In the beginning of this , University of Richmond alum Brian Li, ‘17, and his girlfriend and dance partner Ellen Min walked onto the stage amidst the sound of roaring approval from the crowd of approximately 500 people.
Li was dressed in a snazzy black, floral button-up shirt, and Min was sporting a chic pink, satin long-sleeved blouse -- both paired their tops with black skinny jeans and black boots. The smiles they walked out with quickly faded into more serious expressions as they prepared themselves for their nine-minute performance. Li and Min got into position and posed as if they were statues on display.
Ten seconds later, the music began.
When Li began his education at the University of Richmond, he had no idea that he would eventually become one of the most famous internet dancers on Instagram.
“My original plan was just to work full time,” Li, who was a business major and psychology minor, said.
Li’s dancing journey began when he was in the fifth grade and his mother noticed that he had bad posture. At the time, the Shanghai neighborhood he lived in offered a free dance program to members of the compound, so Li’s mother forced him to go because she thought dancing would improve the way he stood and walked.
“I went once a week for many months,” Li said. “But I didn’t really take a liking to it. You know when people send their kids to soccer or football? It was like that for me, but that’s where I learned a lot of fundamentals for hip hop.”
It wasn’t until high school that Li began to actually enjoy dancing as a hobby. When he was in ninth grade, Li saw videos of dancers on YouTube and Youku Tudou, which Li described as the Chinese YouTube, and became obsessed with a style of dancing called “popping.”
Popping -- which was born in Fresno, California, during the 1980s -- focuses on rapid contraction and relaxation of muscles to create quick jerky movements known as “pops” or “hits.” Li was fascinated by YouTubers who would upload videos of themselves dancing, and he soon began to teach himself how to pop, he said.
“I watched a ton of videos online and self-learned from people who I admired,” Li said. “A lot of the pros create their own styles of popping, and I learned from them by watching them battle or practice.”
Li’s love for dance evolved when he joined his high school dance team, where he learned the basics of ballet and contemporary dance. Then, when he entered college, he joined Block Crew, a dance team at UR, and soon became its president. There, Li explored urban hip hop and K-pop dance styles as he taught dancers ranging in skill level.
Li’s leadership role during college helped him grow and succeed professionally following graduation, he said.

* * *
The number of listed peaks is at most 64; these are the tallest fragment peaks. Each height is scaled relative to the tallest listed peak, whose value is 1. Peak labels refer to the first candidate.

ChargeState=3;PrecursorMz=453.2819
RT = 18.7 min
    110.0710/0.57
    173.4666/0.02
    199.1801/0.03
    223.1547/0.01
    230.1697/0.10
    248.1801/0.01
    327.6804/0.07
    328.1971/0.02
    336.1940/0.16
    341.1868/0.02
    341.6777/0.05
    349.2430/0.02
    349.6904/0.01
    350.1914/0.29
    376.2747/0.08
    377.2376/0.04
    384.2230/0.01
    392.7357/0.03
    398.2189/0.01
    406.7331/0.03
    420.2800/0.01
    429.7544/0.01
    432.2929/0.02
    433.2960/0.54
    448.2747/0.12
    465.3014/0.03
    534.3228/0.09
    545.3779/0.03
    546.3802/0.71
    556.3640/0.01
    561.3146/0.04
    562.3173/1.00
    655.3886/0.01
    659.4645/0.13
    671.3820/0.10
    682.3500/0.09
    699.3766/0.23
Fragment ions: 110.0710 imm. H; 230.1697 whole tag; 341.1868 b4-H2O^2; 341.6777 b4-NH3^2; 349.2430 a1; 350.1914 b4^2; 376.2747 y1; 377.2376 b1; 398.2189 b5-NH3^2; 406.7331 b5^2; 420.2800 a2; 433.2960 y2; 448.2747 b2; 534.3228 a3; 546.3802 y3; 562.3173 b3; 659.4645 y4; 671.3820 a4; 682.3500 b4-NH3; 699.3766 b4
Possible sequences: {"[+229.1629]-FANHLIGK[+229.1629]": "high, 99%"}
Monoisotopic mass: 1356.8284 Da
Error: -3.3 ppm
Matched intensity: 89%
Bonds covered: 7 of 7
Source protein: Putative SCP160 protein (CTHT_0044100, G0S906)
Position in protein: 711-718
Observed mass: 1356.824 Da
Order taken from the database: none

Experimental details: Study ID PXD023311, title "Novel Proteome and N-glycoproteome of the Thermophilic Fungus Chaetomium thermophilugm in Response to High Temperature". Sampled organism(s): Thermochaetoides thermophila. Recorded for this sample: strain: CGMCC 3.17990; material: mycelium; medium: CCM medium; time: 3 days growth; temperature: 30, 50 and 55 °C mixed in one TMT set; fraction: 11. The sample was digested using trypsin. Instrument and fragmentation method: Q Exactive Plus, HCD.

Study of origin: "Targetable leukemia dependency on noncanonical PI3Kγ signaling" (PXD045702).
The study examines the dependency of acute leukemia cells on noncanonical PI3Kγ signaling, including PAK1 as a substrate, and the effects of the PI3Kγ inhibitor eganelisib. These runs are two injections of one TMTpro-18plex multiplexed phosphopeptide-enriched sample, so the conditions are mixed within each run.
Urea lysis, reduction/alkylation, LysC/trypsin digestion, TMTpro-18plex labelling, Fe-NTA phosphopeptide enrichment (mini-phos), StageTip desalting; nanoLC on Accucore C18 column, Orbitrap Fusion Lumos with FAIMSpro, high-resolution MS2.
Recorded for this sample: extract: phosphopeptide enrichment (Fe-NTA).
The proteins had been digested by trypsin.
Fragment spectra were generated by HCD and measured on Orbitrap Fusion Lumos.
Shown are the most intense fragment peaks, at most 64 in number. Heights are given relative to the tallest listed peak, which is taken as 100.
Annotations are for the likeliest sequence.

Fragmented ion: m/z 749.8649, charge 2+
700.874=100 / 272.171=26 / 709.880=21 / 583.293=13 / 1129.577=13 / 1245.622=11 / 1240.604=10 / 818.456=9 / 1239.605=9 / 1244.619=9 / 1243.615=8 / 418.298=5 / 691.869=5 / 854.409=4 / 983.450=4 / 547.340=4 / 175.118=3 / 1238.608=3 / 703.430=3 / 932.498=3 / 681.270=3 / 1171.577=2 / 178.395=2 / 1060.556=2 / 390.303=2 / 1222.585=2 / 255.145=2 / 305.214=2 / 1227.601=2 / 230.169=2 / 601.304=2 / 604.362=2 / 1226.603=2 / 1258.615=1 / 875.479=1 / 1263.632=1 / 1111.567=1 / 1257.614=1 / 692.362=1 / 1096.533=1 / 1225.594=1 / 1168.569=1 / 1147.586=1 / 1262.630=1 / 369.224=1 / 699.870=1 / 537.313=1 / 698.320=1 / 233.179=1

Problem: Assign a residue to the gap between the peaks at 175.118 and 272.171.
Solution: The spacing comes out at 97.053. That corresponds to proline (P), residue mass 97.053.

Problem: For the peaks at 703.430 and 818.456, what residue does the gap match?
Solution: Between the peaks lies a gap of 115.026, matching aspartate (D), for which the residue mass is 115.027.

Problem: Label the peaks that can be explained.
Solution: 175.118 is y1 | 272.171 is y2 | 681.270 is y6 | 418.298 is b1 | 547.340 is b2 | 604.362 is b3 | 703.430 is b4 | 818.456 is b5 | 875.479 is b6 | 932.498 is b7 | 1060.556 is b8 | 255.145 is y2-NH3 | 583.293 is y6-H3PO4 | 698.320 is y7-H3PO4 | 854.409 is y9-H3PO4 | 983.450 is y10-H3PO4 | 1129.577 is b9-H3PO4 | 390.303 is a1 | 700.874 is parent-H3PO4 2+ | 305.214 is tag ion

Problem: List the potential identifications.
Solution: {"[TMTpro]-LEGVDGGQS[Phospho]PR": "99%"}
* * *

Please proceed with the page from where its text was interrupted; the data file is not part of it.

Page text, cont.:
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“You have to be responsible and you have to put a lot of heart and soul into leading a team and making it look good at the same time," Li said. "Having that kind of discipline really helps in everything that I do."
Senior Angella Lee, a current member of Block Crew, was a first-year when she first met Li after joining the team during her spring semester. Lee remembered how caring and attentive Li was to the team.
"He made sure that everyone was okay and always worked to help each of us become a better dancer," Lee said. "His passion for dance really helped shaped how we are today and I’m so thankful for him."
Li used the discipline and leadership skills he gained from his time in Block Crew to create a massive social media following with Min.
In November 2017, the two created their YouTube channel, Ellen and Brian, and began posting videos of themselves dancing to popular K-pop songs. Today, they have over 500,000 subscribers and over 18.5 million channel views. In addition, they each post videos on their Instagram accounts, where Li has almost 400,000 followers and has viewer counts ranging from 100,000 to well over 1 million.
They found this success all within a year.
This year, the couple received invitations to perform at both KCON NY and KCON LA, two of the largest Korean culture festivals in the world. At KCON LA, Li and Min performed in front of a crowd of 500 people at the event's opening night, Klub KCON. The couple performed with big-name K-pop acts such as Momoland, Dynamic Duo and Crush. Momoland’s song titled “BBoom BBoom” has over 270 million views on YouTube.
Despite all of his success, Li has not allowed himself to get carried away by the fame.
“It’s still really weird to us,” Li said. “We acknowledge that we have numbers, but I don't think it has affected our personalities or the way we act at all. We feel really honored and blessed and very lucky to be invited to events, but it wasn’t like that was the goal.”
To Li, what mattered more were the connections he made with others through his digital content, he said.
“We were at Disneyland and someone DM’d me,” Li said. “It was someone with the same name as me, Brian Li, same spelling, same everything. [He] found us and it was actually a little kid, less than 10 years old. He was like ‘I love your covers, and I love everything that you do. You made me want to start dancing’ and that ...,” Li paused, then laughed nervously as he began to choke up from a sudden surge of emotion.
“... It made everything so worth it.”
Contact senior news writer Joshua Kim at firstname.lastname@example.org.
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